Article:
Absence of new issues
February was largely as weak as January, but recovered slightly towards the end, especially in the equity market. This was also apparent in government bond markets, which fell at the beginning of the month before the trend was broken mid-February.
Government bonds are known as a haven for risk-averse investors in times of stress, as seen in recent months. It is too early to say whether this trend has broken, but government bonds are approaching the levels of their lows in April 2015. The risk premium has diverged widely, and this has been the single largest contributor to negative returns.
However, this has meant the running yield has increased significantly. This is despite the fact that the Stockholm interbank rate has fallen to a historically low -0.51 percent. STIBOR fell in the wake of the Riksbank’s rate cut by a divided board. The relationship between interest rates and credits has not been this high since the euro crisis was at its worst in 2011. Quite simply, in relative terms, investors are being much better paid for investing in corporate bonds now than they have been for a very long time.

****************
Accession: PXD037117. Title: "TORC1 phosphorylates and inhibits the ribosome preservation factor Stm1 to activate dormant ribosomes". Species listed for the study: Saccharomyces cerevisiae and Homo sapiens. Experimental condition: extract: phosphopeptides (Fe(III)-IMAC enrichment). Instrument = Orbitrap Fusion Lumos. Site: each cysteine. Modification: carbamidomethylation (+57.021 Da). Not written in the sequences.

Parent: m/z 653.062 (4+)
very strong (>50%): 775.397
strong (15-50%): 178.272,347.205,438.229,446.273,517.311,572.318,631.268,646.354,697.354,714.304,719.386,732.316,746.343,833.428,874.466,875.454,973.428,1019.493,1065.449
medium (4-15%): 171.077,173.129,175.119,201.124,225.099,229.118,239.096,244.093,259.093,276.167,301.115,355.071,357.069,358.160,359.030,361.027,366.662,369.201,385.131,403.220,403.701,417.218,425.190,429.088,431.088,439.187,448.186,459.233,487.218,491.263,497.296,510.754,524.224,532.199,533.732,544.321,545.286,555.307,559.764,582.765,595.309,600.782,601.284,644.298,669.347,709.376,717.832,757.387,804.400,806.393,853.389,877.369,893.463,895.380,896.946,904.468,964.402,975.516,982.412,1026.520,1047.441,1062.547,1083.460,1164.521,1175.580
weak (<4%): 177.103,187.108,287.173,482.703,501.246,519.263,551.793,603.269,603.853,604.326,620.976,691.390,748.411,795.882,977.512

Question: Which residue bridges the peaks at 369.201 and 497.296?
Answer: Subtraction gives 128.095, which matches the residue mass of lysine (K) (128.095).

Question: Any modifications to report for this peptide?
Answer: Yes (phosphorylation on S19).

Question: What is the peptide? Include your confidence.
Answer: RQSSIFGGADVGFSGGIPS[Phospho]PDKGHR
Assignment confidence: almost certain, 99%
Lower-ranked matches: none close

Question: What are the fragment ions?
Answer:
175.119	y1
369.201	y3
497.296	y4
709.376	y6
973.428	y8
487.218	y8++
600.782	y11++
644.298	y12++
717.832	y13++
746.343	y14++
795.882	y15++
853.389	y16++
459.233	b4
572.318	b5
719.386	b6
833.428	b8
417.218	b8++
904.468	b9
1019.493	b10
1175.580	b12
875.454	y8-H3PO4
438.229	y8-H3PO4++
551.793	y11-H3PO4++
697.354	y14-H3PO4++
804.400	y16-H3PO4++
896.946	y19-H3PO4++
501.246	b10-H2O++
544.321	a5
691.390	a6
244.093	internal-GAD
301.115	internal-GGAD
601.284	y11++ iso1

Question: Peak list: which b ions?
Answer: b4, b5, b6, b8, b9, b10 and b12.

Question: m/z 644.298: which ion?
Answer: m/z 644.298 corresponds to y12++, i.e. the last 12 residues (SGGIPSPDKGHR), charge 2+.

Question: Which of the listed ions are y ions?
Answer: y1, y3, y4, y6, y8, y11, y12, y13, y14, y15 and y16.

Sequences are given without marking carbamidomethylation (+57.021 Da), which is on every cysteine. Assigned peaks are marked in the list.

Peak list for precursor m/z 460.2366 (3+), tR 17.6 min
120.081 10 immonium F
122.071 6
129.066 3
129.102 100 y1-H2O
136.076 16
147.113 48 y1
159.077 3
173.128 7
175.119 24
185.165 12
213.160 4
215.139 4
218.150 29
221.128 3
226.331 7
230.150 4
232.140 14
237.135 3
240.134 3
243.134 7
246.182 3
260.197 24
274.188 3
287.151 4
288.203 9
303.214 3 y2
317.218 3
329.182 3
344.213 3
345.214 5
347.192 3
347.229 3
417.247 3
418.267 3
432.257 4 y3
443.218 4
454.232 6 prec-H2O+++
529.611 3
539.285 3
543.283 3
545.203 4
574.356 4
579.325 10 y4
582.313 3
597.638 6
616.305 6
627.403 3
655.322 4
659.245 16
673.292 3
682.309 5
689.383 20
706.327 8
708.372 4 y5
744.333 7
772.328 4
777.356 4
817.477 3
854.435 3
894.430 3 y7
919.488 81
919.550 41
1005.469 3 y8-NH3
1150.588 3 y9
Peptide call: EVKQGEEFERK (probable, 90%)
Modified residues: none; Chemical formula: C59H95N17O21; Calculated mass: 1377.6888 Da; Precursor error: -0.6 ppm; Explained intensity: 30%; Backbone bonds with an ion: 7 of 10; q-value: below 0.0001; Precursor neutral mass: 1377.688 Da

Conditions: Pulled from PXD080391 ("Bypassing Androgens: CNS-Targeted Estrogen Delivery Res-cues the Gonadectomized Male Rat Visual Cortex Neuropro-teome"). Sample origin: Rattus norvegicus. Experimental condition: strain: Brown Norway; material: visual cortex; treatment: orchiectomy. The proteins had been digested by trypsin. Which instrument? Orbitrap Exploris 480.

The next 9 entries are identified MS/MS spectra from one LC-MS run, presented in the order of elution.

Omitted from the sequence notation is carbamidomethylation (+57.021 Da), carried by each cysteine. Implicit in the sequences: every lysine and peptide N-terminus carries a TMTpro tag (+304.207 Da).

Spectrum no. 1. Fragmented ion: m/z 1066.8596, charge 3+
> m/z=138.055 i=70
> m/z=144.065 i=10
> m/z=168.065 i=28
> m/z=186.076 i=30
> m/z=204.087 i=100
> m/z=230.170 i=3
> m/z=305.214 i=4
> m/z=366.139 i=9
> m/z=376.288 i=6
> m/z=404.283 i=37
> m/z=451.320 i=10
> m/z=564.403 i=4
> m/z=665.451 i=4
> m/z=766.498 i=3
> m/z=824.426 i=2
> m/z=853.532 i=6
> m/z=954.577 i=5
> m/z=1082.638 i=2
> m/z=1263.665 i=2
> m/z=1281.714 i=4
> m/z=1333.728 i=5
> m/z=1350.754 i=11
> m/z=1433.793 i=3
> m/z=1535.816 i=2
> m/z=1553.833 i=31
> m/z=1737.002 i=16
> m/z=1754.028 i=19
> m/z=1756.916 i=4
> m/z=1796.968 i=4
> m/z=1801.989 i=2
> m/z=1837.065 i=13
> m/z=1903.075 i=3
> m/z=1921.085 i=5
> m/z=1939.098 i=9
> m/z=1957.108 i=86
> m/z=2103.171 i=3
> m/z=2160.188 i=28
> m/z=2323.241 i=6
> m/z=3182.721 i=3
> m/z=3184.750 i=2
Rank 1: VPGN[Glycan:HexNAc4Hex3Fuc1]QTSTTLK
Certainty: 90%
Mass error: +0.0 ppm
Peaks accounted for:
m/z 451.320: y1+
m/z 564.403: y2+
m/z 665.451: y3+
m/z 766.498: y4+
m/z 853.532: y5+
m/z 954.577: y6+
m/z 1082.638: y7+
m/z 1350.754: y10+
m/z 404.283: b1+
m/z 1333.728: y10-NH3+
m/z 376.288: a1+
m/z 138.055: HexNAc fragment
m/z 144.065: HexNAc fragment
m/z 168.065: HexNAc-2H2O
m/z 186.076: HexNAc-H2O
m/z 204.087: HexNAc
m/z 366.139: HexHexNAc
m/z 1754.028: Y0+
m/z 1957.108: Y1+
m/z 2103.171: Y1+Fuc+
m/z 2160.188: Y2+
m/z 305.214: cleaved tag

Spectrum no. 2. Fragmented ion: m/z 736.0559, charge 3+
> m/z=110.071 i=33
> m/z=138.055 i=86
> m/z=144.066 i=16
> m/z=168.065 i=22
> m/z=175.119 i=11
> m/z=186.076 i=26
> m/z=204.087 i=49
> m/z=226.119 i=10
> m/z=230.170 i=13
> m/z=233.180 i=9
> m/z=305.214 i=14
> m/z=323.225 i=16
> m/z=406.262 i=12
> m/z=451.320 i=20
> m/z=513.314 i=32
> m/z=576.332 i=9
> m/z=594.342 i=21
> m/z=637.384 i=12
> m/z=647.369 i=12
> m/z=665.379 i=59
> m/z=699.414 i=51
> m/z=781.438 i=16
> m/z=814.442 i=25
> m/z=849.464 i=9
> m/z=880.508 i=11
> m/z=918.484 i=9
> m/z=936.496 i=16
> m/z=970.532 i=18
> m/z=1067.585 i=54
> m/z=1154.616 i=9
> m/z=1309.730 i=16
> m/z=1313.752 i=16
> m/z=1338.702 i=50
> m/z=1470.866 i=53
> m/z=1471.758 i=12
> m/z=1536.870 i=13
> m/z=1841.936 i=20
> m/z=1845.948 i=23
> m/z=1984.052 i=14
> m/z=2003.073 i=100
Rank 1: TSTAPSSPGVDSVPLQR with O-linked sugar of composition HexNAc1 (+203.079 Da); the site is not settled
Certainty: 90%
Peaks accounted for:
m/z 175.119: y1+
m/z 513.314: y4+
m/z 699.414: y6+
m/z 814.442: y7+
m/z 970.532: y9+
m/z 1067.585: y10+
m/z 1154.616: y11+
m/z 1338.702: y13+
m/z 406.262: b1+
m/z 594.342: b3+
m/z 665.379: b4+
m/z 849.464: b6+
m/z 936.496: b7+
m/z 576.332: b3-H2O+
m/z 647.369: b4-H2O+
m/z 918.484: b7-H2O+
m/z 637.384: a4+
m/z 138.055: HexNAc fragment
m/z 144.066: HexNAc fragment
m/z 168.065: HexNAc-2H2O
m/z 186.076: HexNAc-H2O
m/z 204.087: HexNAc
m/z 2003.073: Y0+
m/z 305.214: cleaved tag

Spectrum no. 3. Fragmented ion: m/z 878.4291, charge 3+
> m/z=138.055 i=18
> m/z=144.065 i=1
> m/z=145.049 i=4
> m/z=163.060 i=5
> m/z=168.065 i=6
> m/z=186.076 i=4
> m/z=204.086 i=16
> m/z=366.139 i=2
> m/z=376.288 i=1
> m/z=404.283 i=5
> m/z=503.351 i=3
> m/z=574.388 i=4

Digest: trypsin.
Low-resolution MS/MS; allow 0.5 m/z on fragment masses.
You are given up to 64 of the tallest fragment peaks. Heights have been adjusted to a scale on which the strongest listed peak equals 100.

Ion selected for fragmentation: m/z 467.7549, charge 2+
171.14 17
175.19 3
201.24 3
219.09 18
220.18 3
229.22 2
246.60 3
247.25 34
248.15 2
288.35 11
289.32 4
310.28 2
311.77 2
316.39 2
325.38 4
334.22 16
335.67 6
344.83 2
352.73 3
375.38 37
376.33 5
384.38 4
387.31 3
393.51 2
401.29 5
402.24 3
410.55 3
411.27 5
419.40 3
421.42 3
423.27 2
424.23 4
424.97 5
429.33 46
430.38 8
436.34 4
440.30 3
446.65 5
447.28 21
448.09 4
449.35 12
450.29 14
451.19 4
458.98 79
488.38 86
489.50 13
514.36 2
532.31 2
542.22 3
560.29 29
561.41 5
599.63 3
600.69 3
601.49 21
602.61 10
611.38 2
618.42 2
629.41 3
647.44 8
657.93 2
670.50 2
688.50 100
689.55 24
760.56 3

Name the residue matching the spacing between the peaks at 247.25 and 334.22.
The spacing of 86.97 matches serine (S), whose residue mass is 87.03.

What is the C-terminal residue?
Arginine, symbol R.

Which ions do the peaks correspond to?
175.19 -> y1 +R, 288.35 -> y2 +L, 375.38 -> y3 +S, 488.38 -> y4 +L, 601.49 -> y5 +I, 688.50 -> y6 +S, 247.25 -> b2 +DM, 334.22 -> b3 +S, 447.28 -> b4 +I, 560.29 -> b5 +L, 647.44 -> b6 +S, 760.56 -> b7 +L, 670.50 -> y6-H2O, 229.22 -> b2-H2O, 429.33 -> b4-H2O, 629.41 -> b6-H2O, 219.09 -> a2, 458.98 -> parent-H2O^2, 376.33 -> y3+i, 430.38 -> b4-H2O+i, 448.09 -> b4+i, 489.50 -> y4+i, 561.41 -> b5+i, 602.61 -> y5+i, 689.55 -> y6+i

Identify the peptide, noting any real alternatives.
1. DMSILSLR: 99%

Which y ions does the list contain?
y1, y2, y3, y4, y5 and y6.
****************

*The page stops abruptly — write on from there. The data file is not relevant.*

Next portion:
The new issue market remains virtually closed for many companies. This will not persist, but the current price levels make it expensive for companies to be proactive in the debt markets. The only ones considering new issues are those that really have to. A few small companies chose to raise new capital in February, but none we were attracted to participate in. The Carnegie Corporate Bond fund had a negative month, and fell by 1.3 percent for the year.
The market is more volatile than we have seen for many years, and absolute returns have declined because of lower interest rates, but now higher because of the greatly-adjusted risk premium. We are revising our communicated annual return to just over 4–4.5 percent. Our focus is on a balanced portfolio that spans all of the Nordic countries.